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High Power
Shooting the Offhand Stage at Ben Avery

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One of the most consistently popular, prestigious and long-lasting of all the competitive shooting sports in the US is Service Rifle.

Modern Service rifle is the direct descendent of the course of fire, techniques and equipment used when the Military modernized their training competitions and ranges when the 1903 springfield rifle became the US Service Rifle, teamed with the .30-06 ammunition, it brought mid/long range capability significantly improved over the Krag and Trap door springfield rifles of the late 1800's.

Suddenly it was realistic for the average soldier to shoot 600 yards. But engagements at half or a third that distance was still realistic, and 1000 yards not out of the question.

A new range at Camp Perry Ohio has firing lines at 200, 300, 600 and 1000 yards that could be operated at the same time.

Following the tradition that was the reason the NRA was founded in 1871, training civilians in marksmanship to better prepare them in the event of war, in 1903, the National Board for the Promotion of Rifle Practice was founded to encourage civilians to shoot the new service rifle. The NBPRP started the National Matches at Camp Perry in 1907. It has been fired there every year since (except for a few war years).

Over the years the course of fire has been modified only a little, the targets just a bit and the rifles have followed the Military lead from the 1903, to the M1, the M14 (civilian M1A), the M16 (civilian AR15), the M4 (scoped ARs).

Today Service Rifle course of fire usually consists of 30 or 50 or 80 shots over 3 or 4 stages

 Today's Service Rifle shooters almost all use the AR-15 with iron sights or with scope.

The National Matches at Camp Perry are the best attended precision shooting event in the western hemisphere with over 1000 shooters competing side-by-side. Every one of them shooting a Semi-automatic military style rifle.

There are also competitions with the same course of fire using non-military rifles with aperture sights (Match Rifles).

Match Rifle shooter
Match Rifle shooter in prone position.


Typically the match will begin with 10 or 20 shots slow-fire Standing (also called "offhand") at 200 yds. There is 1 minute per shot. Some matches start with 2 sighter shots, others don't. 22 minutes doesn't sound like a lot, but standing there, not moving one's feet in order to keep a constant Natural Point of Aim, while carefully aiming, trying to hold steady and firing 22 shots one at a time, requires enormous concentration. The target is marked after each shot, so you can see where you are hitting and correct your sights.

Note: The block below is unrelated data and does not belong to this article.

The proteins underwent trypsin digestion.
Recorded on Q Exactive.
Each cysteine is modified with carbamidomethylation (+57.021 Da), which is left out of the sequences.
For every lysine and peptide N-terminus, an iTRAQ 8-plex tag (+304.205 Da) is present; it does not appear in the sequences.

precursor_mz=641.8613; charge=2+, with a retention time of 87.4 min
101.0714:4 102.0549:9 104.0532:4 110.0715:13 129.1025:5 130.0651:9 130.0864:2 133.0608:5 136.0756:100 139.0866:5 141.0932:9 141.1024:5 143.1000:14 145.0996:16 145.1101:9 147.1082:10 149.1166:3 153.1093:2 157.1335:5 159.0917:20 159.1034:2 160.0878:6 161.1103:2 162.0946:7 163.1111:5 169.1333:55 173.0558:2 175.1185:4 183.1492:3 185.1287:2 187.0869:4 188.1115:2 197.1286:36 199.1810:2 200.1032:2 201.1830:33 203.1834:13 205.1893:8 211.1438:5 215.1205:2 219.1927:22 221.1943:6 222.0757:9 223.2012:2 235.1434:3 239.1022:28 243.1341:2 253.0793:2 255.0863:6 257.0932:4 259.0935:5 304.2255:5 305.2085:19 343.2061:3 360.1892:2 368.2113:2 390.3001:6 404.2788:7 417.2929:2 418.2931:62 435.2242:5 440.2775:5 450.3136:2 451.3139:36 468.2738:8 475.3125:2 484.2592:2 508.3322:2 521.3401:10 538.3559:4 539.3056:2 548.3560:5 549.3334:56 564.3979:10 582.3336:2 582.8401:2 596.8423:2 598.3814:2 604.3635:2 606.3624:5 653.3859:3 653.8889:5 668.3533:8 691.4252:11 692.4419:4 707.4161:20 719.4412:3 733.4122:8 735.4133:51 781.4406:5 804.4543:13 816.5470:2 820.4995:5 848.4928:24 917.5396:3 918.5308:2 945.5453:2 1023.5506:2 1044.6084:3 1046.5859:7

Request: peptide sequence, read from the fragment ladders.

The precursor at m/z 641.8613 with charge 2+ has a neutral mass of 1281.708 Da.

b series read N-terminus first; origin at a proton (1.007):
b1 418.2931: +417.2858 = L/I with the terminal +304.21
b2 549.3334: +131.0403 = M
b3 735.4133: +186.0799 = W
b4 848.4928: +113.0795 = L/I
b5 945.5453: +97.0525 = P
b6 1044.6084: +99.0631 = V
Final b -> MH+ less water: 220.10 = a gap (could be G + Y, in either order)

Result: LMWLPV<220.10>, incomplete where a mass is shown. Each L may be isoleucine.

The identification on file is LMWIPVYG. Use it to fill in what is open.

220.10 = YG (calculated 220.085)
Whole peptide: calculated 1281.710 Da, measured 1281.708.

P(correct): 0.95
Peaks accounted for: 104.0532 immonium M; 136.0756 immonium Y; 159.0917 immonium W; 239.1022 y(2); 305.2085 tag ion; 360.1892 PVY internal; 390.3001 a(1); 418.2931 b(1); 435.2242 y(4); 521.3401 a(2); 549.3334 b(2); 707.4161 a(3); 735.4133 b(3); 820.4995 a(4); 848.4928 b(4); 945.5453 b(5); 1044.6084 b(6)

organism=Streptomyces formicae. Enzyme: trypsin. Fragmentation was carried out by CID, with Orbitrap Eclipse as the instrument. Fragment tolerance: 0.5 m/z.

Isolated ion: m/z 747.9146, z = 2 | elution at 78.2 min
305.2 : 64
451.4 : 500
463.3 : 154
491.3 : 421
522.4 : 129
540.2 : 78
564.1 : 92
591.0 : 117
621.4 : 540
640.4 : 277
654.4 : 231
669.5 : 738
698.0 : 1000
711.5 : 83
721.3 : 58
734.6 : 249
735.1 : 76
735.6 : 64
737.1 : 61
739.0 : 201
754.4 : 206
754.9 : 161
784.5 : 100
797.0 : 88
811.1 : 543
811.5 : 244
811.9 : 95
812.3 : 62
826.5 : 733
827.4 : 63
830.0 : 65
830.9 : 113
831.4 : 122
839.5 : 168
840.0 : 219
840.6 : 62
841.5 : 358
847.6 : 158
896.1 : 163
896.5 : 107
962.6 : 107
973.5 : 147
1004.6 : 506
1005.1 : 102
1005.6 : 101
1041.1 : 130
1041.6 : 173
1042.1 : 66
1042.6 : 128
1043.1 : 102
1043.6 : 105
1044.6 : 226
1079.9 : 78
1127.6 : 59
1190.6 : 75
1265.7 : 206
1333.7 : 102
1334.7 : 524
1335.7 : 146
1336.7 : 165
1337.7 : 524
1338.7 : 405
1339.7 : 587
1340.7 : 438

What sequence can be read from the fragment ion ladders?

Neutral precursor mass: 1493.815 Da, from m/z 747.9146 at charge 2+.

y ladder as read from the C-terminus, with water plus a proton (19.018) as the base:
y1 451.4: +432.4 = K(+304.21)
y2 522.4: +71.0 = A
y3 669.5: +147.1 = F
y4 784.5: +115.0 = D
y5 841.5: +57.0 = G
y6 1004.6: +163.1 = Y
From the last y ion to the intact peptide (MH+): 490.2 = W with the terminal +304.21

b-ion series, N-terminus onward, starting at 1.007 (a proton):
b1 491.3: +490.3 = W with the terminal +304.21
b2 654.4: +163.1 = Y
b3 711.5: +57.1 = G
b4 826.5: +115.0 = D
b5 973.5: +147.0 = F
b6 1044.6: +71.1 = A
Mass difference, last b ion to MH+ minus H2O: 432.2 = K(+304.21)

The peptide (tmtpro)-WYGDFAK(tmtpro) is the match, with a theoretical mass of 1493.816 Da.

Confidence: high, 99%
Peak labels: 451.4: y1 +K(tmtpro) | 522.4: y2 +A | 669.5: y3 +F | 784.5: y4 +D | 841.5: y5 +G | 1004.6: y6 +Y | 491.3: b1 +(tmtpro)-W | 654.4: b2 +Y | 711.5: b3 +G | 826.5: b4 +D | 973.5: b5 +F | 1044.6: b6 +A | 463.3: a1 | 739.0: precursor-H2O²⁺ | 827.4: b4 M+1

Our 200yd target is a 12" circle on a 6' square piece of cardboard mounted in a movable frame to allow it to be marked by the other relay.

offhand
Standing

The match normally continues with one or two 10-shot strings at 200 yards from the sitting position, with a reload. Some matches have 2 slow fire sighter shots before beginning the rapid fire strings. In matches run under NRA rules you start sitting and at the start of time, pick up and insert the magazine, close the bolt and start shooting. In matches run under CMP rules, you start standing, load on command with an empty chamber, then, at the start of time, sit down, cycle the bolt and start shooting.

That first magazine is 2 rounds, the reload is with 8 rounds.

In sitting you get 60 seconds. This is plenty of time for 10 carefully aimed shots.

The targets are scored at the end of the string.

In 80 shot matches we shoot 2 such strings.

sitting
Sitting

In most full distance matches, we pick up our toys and move back to the 300yd line.

We fire one or two 10 shot strings from the prone position. Time limit is 70 seconds. The aiming black of the target is 18" but the X, 10, 9 etc scoring rings are the same size as at 200.

That makes it a bit tougher to shoot a good score and you have to be more careful about wind.

Prone
Prone up close

prone
Prone

Lastly we shoot 20 shots (10 in some matches) at 600 yd prone (2 of the phoenix ranges use 500 yds instead).

Just like standing, one shot per minute.

But the 30" or 36" target is much tougher and the wind has a much larger effect. It requires even more concentration on the front sight and trigger control.

prone
Prone


 
A “Service Rifle” is a US Military rifle from the WWII to present era, or the civilian equivalent. So the M1 Garand and the M1A (civilian version of the M14) can be used, but are fairly rare. The AR-15 (civilian version of the M16) is by far the most popular with something like 97% of competitors choosing AR-15s. It simply is the best rifle for what is the best attended precision sport shooting competition in the western hemisphere!

The above photos show classic AR15A2 type "service" rifles with iron sights. The new rules from 2016 allow scope sights, see my observations from Camp Perry that year.

M1A shooter
Shooter practicing with an M1A

 

 
Perry

A 200yd rapid fire string scored 100-7X, yeah, an Arizona shooter did that! At the National Championships no less!

 
We have 3 full-distance High power ranges in Phoenix, plus Tucson and shorter distances elsewhere. We have shoots monthly for experienced shooters as well as beginner-friendly 200yd shoots. All shoots are open to all shooters! We have Beginner’s training classes several times a year. email questions to
arizona@rifleshooting.org
.

Arizona is repeatedly ranked NUMBER ONE state for shooters! We really should strive to have a number one service rifle team at the Nationals every year!

Perry

The CMP-run National Rifle Matches at Camp Perry are consistently the best attended serious precision shooting event in the western hemisphere!


Last modified by: Bill Poole (31oct17, 29-Aug-17, 15-Aug-17, 2-Aug-17, 15-Jul-17). (c)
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